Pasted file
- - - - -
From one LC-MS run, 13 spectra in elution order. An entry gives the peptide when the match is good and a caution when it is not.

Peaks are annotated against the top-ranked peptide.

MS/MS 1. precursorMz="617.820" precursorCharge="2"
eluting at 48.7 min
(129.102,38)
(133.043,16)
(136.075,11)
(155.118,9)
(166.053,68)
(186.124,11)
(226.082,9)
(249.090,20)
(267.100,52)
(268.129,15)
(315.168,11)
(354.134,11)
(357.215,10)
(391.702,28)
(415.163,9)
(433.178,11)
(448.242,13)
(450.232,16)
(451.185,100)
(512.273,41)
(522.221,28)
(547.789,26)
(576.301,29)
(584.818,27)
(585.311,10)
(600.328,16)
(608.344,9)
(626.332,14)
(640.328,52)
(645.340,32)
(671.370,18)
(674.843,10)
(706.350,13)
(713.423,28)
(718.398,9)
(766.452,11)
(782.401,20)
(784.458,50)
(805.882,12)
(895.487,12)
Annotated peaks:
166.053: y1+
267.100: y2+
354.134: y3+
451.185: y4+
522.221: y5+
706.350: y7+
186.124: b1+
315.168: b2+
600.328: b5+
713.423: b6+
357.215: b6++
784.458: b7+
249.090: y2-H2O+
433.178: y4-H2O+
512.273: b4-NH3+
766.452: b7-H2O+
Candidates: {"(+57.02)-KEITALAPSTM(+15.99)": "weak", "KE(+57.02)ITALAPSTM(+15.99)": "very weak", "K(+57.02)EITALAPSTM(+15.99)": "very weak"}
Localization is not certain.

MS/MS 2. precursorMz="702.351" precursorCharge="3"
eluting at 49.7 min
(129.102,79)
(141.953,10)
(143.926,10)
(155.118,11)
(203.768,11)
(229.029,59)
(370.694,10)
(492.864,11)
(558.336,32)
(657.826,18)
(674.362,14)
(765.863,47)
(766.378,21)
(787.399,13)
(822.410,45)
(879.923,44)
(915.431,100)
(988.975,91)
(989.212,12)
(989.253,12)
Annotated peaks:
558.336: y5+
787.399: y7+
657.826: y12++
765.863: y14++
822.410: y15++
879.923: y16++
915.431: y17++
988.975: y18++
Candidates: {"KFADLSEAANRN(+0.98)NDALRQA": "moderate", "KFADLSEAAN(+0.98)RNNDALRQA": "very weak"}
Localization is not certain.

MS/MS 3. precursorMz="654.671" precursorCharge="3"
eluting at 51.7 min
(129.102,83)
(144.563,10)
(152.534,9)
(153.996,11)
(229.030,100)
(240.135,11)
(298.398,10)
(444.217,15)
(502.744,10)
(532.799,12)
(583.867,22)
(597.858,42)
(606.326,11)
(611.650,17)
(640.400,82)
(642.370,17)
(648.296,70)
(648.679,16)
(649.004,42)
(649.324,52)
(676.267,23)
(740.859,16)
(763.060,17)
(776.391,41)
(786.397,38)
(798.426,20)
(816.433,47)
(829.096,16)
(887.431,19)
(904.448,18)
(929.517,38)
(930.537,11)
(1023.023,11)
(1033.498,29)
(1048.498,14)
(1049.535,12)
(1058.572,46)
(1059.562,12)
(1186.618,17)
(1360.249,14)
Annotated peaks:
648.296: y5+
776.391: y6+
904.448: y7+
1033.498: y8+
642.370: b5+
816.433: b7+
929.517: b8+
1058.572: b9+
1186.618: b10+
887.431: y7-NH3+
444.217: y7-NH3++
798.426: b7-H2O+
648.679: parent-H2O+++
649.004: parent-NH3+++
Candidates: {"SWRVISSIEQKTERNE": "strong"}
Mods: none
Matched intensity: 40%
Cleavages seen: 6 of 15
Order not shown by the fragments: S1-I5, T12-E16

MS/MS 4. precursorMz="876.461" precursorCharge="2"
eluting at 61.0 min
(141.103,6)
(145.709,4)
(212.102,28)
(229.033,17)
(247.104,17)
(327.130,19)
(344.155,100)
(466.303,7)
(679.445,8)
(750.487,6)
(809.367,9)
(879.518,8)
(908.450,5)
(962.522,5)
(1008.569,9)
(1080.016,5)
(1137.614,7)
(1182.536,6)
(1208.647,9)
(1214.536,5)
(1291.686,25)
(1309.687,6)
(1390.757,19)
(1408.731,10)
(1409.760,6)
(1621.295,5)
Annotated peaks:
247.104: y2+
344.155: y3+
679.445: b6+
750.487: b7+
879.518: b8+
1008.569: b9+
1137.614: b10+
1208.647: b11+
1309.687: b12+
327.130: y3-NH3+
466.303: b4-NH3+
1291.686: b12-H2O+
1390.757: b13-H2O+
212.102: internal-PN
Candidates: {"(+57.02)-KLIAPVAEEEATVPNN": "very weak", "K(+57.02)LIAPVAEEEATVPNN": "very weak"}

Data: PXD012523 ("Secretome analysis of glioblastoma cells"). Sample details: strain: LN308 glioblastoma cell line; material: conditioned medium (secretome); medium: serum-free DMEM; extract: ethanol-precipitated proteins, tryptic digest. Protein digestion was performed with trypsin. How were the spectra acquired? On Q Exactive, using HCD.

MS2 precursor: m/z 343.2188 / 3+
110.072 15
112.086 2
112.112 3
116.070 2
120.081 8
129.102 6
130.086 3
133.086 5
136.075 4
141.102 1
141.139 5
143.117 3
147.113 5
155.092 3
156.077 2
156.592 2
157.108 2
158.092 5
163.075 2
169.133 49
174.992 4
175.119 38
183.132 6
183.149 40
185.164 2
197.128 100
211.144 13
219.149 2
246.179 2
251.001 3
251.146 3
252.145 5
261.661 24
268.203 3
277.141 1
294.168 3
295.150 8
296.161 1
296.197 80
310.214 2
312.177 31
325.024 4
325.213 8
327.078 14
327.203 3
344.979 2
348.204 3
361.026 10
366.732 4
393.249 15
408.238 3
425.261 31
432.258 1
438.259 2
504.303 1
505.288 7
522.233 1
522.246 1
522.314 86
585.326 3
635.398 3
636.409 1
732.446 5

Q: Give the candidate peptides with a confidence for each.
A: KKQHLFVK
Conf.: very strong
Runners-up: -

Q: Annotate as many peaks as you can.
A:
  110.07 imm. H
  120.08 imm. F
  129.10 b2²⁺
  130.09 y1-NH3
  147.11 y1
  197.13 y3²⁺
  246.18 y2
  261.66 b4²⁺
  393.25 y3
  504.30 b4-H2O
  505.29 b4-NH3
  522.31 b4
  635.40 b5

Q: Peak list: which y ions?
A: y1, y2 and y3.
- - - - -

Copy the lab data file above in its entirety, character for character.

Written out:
From one LC-MS run, 13 spectra in elution order. An entry gives the peptide when the match is good and a caution when it is not.

Peaks are annotated against the top-ranked peptide.

MS/MS 1. precursorMz="617.820" precursorCharge="2"
eluting at 48.7 min
(129.102,38)
(133.043,16)
(136.075,11)
(155.118,9)
(166.053,68)
(186.124,11)
(226.082,9)
(249.090,20)
(267.100,52)
(268.129,15)
(315.168,11)
(354.134,11)
(357.215,10)
(391.702,28)
(415.163,9)
(433.178,11)
(448.242,13)
(450.232,16)
(451.185,100)
(512.273,41)
(522.221,28)
(547.789,26)
(576.301,29)
(584.818,27)
(585.311,10)
(600.328,16)
(608.344,9)
(626.332,14)
(640.328,52)
(645.340,32)
(671.370,18)
(674.843,10)
(706.350,13)
(713.423,28)
(718.398,9)
(766.452,11)
(782.401,20)
(784.458,50)
(805.882,12)
(895.487,12)
Annotated peaks:
166.053: y1+
267.100: y2+
354.134: y3+
451.185: y4+
522.221: y5+
706.350: y7+
186.124: b1+
315.168: b2+
600.328: b5+
713.423: b6+
357.215: b6++
784.458: b7+
249.090: y2-H2O+
433.178: y4-H2O+
512.273: b4-NH3+
766.452: b7-H2O+
Candidates: {"(+57.02)-KEITALAPSTM(+15.99)": "weak", "KE(+57.02)ITALAPSTM(+15.99)": "very weak", "K(+57.02)EITALAPSTM(+15.99)": "very weak"}
Localization is not certain.

MS/MS 2. precursorMz="702.351" precursorCharge="3"
eluting at 49.7 min
(129.102,79)
(141.953,10)
(143.926,10)
(155.118,11)
(203.768,11)
(229.029,59)
(370.694,10)
(492.864,11)
(558.336,32)
(657.826,18)
(674.362,14)
(765.863,47)
(766.378,21)
(787.399,13)
(822.410,45)
(879.923,44)
(915.431,100)
(988.975,91)
(989.212,12)
(989.253,12)
Annotated peaks:
558.336: y5+
787.399: y7+
657.826: y12++
765.863: y14++
822.410: y15++
879.923: y16++
915.431: y17++
988.975: y18++
Candidates: {"KFADLSEAANRN(+0.98)NDALRQA": "moderate", "KFADLSEAAN(+0.98)RNNDALRQA": "very weak"}
Localization is not certain.

MS/MS 3. precursorMz="654.671" precursorCharge="3"
eluting at 51.7 min
(129.102,83)
(144.563,10)
(152.534,9)
(153.996,11)
(229.030,100)
(240.135,11)
(298.398,10)
(444.217,15)
(502.744,10)
(532.799,12)
(583.867,22)
(597.858,42)
(606.326,11)
(611.650,17)
(640.400,82)
(642.370,17)
(648.296,70)
(648.679,16)
(649.004,42)
(649.324,52)
(676.267,23)
(740.859,16)
(763.060,17)
(776.391,41)
(786.397,38)
(798.426,20)
(816.433,47)
(829.096,16)
(887.431,19)
(904.448,18)
(929.517,38)
(930.537,11)
(1023.023,11)
(1033.498,29)
(1048.498,14)
(1049.535,12)
(1058.572,46)
(1059.562,12)
(1186.618,17)
(1360.249,14)
Annotated peaks:
648.296: y5+
776.391: y6+
904.448: y7+
1033.498: y8+
642.370: b5+
816.433: b7+
929.517: b8+
1058.572: b9+
1186.618: b10+
887.431: y7-NH3+
444.217: y7-NH3++
798.426: b7-H2O+
648.679: parent-H2O+++
649.004: parent-NH3+++
Candidates: {"SWRVISSIEQKTERNE": "strong"}
Mods: none
Matched intensity: 40%
Cleavages seen: 6 of 15
Order not shown by the fragments: S1-I5, T12-E16

MS/MS 4. precursorMz="876.461" precursorCharge="2"
eluting at 61.0 min
(141.103,6)
(145.709,4)
(212.102,28)
(229.033,17)
(247.104,17)
(327.130,19)
(344.155,100)
(466.303,7)
(679.445,8)
(750.487,6)
(809.367,9)
(879.518,8)
(908.450,5)
(962.522,5)
(1008.569,9)
(1080.016,5)
(1137.614,7)
(1182.536,6)
(1208.647,9)
(1214.536,5)
(1291.686,25)
(1309.687,6)
(1390.757,19)
(1408.731,10)
(1409.760,6)
(1621.295,5)
Annotated peaks:
247.104: y2+
344.155: y3+
679.445: b6+
750.487: b7+
879.518: b8+
1008.569: b9+
1137.614: b10+
1208.647: b11+
1309.687: b12+
327.130: y3-NH3+
466.303: b4-NH3+
1291.686: b12-H2O+
1390.757: b13-H2O+
212.102: internal-PN
Candidates: {"(+57.02)-KLIAPVAEEEATVPNN": "very weak", "K(+57.02)LIAPVAEEEATVPNN": "very weak"}

Data: PXD012523 ("Secretome analysis of glioblastoma cells"). Sample details: strain: LN308 glioblastoma cell line; material: conditioned medium (secretome); medium: serum-free DMEM; extract: ethanol-precipitated proteins, tryptic digest. Protein digestion was performed with trypsin. How were the spectra acquired? On Q Exactive, using HCD.

MS2 precursor: m/z 343.2188 / 3+
110.072 15
112.086 2
112.112 3
116.070 2
120.081 8
129.102 6
130.086 3
133.086 5
136.075 4
141.102 1
141.139 5
143.117 3
147.113 5
155.092 3
156.077 2
156.592 2
157.108 2
158.092 5
163.075 2
169.133 49
174.992 4
175.119 38
183.132 6
183.149 40
185.164 2
197.128 100
211.144 13
219.149 2
246.179 2
251.001 3
251.146 3
252.145 5
261.661 24
268.203 3
277.141 1
294.168 3
295.150 8
296.161 1
296.197 80
310.214 2
312.177 31
325.024 4
325.213 8
327.078 14
327.203 3
344.979 2
348.204 3
361.026 10
366.732 4
393.249 15
408.238 3
425.261 31
432.258 1
438.259 2
504.303 1
505.288 7
522.233 1
522.246 1
522.314 86
585.326 3
635.398 3
636.409 1
732.446 5

Q: Give the candidate peptides with a confidence for each.
A: KKQHLFVK
Conf.: very strong
Runners-up: -

Q: Annotate as many peaks as you can.
A:
  110.07 imm. H
  120.08 imm. F
  129.10 b2²⁺
  130.09 y1-NH3
  147.11 y1
  197.13 y3²⁺
  246.18 y2
  261.66 b4²⁺
  393.25 y3
  504.30 b4-H2O
  505.29 b4-NH3
  522.31 b4
  635.40 b5

Q: Peak list: which y ions?
A: y1, y2 and y3.